In recent days, Senator Hagel has received additional requests for speeches in the exclusive control of the Washington Speakers Bureau and for access to his senatorial archives at the University of Nebraska.
On the first point, the Washington Speakers Bureau has informed Senator Hagel and the Department of Defense that all speeches given under its auspices are ``private, off the record, and not recorded''--except in rare cases where a customer requests that a recording be kept for archival purposes only. Further, the Department of Defense informs us that the Washington Speakers Bureau will not provide any recordings of speeches that were given by Senator Hagel or even confirm which of its clients may have recorded speeches. Since neither Senator Hagel nor the Department of Defense has access to these speeches, they cannot be provided to the Senate.
On the second point, the University of Nebraska holds title to Senator Hagel's archives.
The University has publicly stated that once the archives are processed and indexed according to the standards of the Society of American Archivists, they will be open to the public. Until that time, the archives will not be open to the public. Again, since neither Senator Hagel nor DOD has access to these materials, they cannot provide them to us. It is also worth noting that these archives cover the period of Senator Hagel's service in the Senate. Senator Hagel has an extensive record of speeches and votes during this period that are readily accessible to the Senate and the public through the Congressional Record and other official documents.
With regard to financial disclosure, Senator Hagel has complied with the same disclosure requirements and conflict of interest rules that have applied to at least the last eight Secretaries of Defense and to hundreds of other nominees for senior DOD positions over the course of the last five administrations.
Despite his compliance with the same disclosure rules that apply to everybody else, we have heard innuendos that Senator Hagel is trying to hide something. Senator Hagel serves with a number of distinguished individuals on the Board of Advisors of a private equity firm. We had one Senator suggest, without any evidence, that ``it is, at a minimum, relevant to know'' if the fees that Senator Hagel received for his service on this Board ``came directly from Saudi Arabia, [or] . . . from North Korea.'' Another Senator suggested that we should postpone a vote on the nomination because ``FOX News is going to run a story tomorrow regarding some speeches . . . which were made and paid for by foreign governments Ð. . . [that] may not be friendly to us.'' This story apparently died before it was aired, because it was apparently based on a hoax.
These are unfair innuendos and they have been answered even though they are unfair.
Senator Hagel has an extensive record of service to his country. As a young man, he enlisted in the Army and served with distinction in Vietnam. He served as the head of the USO, and as the Deputy Administrator of the VA during the Reagan Administration. He was a businessman. Many of us served with him during his two terms in the Senate. Since he left the Senate, he has continued to serve, as co-chairman of the President's Foreign Intelligence Advisory Board, a member of the Defense Policy Board, and a member of the Energy Department's Blue Ribbon Commission on America's Nuclear Future.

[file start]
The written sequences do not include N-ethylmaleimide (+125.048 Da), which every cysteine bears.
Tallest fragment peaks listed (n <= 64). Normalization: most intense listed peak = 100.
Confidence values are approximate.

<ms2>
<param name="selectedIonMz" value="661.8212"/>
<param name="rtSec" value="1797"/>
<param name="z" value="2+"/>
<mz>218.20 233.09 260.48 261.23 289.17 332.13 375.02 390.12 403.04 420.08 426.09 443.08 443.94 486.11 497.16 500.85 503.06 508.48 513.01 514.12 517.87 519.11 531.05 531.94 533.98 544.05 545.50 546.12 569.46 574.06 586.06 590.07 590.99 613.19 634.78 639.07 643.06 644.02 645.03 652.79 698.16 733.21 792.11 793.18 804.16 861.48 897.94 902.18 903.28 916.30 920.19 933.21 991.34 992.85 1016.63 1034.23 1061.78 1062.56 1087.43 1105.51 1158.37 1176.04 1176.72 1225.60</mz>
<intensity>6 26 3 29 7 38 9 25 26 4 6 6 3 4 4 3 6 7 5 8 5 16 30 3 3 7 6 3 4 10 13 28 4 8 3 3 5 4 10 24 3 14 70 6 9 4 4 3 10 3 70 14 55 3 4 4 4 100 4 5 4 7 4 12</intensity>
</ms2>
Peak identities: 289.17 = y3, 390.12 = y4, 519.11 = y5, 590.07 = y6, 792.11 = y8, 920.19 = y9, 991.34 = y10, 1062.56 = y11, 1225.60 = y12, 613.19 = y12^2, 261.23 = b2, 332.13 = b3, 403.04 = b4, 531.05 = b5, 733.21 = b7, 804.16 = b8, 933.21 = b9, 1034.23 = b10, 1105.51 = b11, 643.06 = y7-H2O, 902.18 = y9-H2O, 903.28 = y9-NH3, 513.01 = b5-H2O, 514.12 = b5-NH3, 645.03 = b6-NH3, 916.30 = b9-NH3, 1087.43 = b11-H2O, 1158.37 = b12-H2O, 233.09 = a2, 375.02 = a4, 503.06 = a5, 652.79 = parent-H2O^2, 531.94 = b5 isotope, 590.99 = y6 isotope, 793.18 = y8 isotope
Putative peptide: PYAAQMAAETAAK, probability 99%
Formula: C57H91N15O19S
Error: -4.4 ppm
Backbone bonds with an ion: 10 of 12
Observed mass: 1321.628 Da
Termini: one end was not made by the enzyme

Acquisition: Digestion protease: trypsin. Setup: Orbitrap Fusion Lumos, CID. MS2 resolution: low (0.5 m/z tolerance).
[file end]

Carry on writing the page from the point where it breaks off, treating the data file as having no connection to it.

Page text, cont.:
Senator Hagel has been endorsed by five former Secretaries of Defense, three former Secretaries of State, and six former National Security Advisors, who served under both Democratic and Republican Presidents. He has been endorsed by the Veterans of Foreign Wars, the Iraq and Afghanistan Veterans of America, AMVETS, Vietnam Veterans of America, and the American Legion. He has received the support of the Military Officers Association of America, the Foreign Area Officers Association, and the Non Commissioned Officers Association.
Last month, Senator Hagel was endorsed in a letter signed by six former U.S. Ambassadors to Israel, along with dozens of other retired senior diplomats. The letter stated:
We support, strongly and without qualification, President Obama's nomination of Chuck Hagel to be the next Secretary of Defense. Most of us have known the Senator for a decade or more and consistently have found him to be one of the best informed leaders in the U.S. Congress on national security issues.
Senator Hagel's political courage has impressed us all. He has stood and argued publicly for what he believes is best for the United States. Time and again, he has chosen to take the path of standing up for our nation, rather than the path of political expediency. He has always supported the pillars of American foreign policy: a strong military; a robust Atlantic partnership; a commitment to the security of Israel, as a friend and ally; a determination to stop the proliferation of nuclear weapons; and the defense of human rights as a core principle of America's role in the world. . . .
We urge speedy confirmation of this outstanding American patriot to be the next Secretary of Defense.